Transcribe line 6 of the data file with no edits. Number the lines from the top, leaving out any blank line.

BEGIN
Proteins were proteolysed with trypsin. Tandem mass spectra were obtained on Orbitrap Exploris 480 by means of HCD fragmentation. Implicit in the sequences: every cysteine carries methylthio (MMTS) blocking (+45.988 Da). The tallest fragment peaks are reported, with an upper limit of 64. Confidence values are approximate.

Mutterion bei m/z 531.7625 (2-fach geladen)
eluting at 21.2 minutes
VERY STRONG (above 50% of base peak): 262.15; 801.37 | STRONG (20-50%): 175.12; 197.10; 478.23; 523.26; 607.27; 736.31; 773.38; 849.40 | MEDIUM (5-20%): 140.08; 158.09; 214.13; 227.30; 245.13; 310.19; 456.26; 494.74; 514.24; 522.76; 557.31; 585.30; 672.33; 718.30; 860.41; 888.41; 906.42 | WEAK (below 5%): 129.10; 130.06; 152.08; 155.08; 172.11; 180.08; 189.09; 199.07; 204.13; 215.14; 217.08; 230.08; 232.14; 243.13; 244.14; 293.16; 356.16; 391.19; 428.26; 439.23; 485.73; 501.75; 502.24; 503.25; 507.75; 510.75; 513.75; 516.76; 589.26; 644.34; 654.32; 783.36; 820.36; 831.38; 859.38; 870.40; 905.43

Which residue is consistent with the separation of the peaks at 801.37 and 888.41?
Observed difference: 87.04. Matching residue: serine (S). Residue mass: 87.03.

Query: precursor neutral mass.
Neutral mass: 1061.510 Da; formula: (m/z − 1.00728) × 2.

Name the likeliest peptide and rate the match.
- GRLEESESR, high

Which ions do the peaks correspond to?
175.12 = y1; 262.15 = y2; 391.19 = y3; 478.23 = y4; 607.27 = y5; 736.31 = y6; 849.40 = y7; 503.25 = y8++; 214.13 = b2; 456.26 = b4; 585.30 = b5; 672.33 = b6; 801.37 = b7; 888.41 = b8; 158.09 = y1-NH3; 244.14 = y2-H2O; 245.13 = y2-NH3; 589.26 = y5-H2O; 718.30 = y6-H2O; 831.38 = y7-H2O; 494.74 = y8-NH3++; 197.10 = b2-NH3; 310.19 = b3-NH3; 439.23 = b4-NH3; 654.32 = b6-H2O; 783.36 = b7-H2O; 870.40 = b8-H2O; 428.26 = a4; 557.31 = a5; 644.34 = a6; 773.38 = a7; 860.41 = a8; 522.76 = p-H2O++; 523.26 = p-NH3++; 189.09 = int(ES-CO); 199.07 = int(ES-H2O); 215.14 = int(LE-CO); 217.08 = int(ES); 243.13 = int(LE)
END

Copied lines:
Observed difference: 87.04. Matching residue: serine (S). Residue mass: 87.03.